08 March 2003

Death and Judaism

I hate to always apologise for the lack of recent entries, but as the title above may suggest, we've had a death in the family -- in this case, my wife's grandmother, a beloved figure in the close-knit clan known as the Rubins. Per Jewish tradition, the days immediately following her very unexpected passing have been a flurry of activity and mourning. And now the Florida Film Festival is underway and apart from my posting to my film blog, you'll probaby not see much of me again for another week or so. Sorry. In the meantime, though, let's touch that touchy subject of religion with something rather shorter than a ten-foot pole and see what our poking and prodding reveals. If you fear treading in controversial waters, I have to ask you: what in the world are you doing here when Reader's Digest has a nice safe website?

I myself come from a highly dysfunctional religious background. There was the enforced CofE, the childhood years at Peachtree Road United Methodist Church (lots of good memories there), and lots of interest in oddball religions like Hare Krishna and Deism and Buddhism. Just before I got married into a Jewish family, I took a class about Judaism not in preparation for conversion but for self-enlightenment -- and I promptly discovered that every Christian religion's view of Judaism is completely and utterly incorrect, down to almost every detail.

Ultimately, I have to categorise myself as a Secular Humanist, a value system that is distinct from but not incompatible with Judaism. Both beliefs place high value in the acquisition of solid, provable knowledge; they both state that ultimately people are fully responsible for their own actions; they both decry cruelty and suffering with enormous vigor and (by comparison with most Christians) thoughtful action. Another interesting similarity between Humanism and Judaism ... there's no commandments dictating that we try and shove our beliefs down anyone else's throat. Quite the opposite, in fact. Not like some religions we could name. ;)

Where the two belief systems differ, of course, is in a belief in a Supreme Being who takes an interest or hand in our lives, a belief in a Messiah, and a belief in an afterlife. I don't pretend to know if the Universe follows the grand designs of a Maker, but Humanists believe that any Supreme Being that might be out there has no direct influence on our lives, luck or destiny. Humanists believe that the "soul" is a chemical reaction of the brain and ceases at the moment of death.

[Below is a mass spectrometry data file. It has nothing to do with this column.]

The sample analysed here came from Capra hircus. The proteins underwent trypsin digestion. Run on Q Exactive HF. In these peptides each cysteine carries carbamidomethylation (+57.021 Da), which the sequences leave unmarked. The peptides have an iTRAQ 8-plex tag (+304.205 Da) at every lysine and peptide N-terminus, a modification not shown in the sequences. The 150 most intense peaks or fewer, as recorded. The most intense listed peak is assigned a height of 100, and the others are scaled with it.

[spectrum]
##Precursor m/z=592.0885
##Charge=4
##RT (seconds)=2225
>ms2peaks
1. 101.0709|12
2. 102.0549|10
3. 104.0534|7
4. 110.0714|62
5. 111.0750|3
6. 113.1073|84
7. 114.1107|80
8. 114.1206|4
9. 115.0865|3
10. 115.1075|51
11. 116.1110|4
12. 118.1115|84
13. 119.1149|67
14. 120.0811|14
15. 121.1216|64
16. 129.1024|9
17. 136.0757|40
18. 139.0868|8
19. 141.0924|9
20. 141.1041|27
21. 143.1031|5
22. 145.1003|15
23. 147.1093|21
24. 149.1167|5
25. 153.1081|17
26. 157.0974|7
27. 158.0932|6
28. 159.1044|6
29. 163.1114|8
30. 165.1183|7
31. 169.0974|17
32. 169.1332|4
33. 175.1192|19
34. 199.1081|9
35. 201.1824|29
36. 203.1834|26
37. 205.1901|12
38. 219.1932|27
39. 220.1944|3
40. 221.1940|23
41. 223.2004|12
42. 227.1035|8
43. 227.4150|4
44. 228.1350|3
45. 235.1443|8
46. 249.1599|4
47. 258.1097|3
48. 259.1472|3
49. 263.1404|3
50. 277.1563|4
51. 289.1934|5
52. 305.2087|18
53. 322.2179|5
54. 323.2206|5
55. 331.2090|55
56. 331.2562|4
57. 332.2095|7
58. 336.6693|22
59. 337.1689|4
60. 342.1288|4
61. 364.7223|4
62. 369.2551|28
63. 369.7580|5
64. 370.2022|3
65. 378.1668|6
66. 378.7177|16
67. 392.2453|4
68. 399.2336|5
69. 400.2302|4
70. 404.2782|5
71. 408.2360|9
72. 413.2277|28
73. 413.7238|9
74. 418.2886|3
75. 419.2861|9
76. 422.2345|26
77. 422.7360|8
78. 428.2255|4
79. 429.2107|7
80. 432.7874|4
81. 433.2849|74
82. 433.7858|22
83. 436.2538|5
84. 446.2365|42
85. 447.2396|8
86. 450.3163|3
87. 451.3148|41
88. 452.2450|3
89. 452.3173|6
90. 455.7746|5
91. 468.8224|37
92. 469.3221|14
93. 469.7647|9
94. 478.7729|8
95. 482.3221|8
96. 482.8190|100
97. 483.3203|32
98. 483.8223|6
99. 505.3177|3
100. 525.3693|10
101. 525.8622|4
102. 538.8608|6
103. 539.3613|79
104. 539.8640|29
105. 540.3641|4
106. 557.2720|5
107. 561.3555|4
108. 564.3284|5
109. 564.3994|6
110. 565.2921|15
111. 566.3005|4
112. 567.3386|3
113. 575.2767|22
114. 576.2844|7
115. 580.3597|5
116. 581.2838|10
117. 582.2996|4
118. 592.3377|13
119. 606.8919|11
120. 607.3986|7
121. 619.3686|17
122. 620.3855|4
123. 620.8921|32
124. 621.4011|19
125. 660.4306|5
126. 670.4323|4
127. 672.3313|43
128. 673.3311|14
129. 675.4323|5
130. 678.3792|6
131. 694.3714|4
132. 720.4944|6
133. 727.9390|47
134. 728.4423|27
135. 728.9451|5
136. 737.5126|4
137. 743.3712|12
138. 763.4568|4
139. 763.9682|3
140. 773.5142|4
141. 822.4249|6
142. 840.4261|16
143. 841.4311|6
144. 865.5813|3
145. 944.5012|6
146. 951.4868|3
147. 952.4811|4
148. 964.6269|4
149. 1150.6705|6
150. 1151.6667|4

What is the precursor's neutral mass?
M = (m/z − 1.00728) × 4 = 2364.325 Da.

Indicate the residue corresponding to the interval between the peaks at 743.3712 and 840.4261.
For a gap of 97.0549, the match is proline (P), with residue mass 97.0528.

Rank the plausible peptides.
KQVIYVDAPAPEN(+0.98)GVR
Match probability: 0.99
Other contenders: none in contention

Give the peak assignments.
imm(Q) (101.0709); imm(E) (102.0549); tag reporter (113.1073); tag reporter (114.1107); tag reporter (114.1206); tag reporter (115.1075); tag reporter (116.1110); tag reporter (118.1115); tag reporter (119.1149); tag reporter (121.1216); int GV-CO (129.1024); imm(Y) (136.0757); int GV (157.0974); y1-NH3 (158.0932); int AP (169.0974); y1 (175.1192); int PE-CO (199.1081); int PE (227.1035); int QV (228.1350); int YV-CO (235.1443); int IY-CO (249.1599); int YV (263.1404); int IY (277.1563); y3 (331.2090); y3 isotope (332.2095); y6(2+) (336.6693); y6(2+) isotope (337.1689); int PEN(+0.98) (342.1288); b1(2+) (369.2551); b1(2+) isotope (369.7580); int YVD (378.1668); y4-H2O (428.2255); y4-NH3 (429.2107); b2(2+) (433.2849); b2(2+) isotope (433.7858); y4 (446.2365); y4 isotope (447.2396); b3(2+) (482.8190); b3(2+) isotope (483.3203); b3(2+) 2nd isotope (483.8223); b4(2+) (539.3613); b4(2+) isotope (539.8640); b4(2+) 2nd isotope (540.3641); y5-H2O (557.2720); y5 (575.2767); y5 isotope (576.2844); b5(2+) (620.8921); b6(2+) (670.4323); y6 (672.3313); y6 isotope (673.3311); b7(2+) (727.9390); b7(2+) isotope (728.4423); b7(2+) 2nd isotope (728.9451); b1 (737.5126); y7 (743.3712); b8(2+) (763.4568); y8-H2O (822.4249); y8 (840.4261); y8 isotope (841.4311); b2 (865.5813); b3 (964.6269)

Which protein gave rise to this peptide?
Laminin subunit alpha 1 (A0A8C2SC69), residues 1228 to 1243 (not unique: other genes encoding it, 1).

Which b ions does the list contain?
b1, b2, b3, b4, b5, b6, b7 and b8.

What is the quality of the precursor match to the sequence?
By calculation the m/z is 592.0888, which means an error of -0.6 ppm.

That said, I have nothing but admiration and respect for Judaism and the Jewish people. When my in-laws gather for religious occasions, I am not apart from them -- I am with them, I pray with them, and I take their words of faith very seriously. Unlike some people (religious and non-religious), I don't pretend to know that I'm right. I could be wrong. Maybe I'll burn in Hell for eternity, maybe I'll wind up in the next life as a shit-fly as punishment for my heresy. Perhaps I'll be the fellow at the Pearly Gates trying desperately not to avoid Jesus' eye, trying to switch nametags with someone more pious. Beats me. Maybe it really was a white-bearded, insubstantial but definitely Caucasian deity that gave me this darn "free will" and "doubting nature."

But I doubt it. :)

Anyway, what started me on this screed was having to deal with the Jewish Way of Death for really the first time since I've been involved in a Jewish family. There are differences from the way Christians handle this, and similarities. Call me morbid, but I think it's all quite intriguing.

For starters, right from the moment of death there is great urgency placed on getting the body into the ground. No embalming is used and no fancy caskets or any such folderol -- the deceased is cleaned and clad in simple white garments, placed in a plain pine box with a simple shroud. This was instituted, like everything in the Jewish religion, for good reasons that take into account human nature: so that the poor would not be shamed and the wealthy would not compete, and because all humanity is equal before their Maker. We start off equal and we finish up equal -- it's the in-between time where all the trouble starts. :)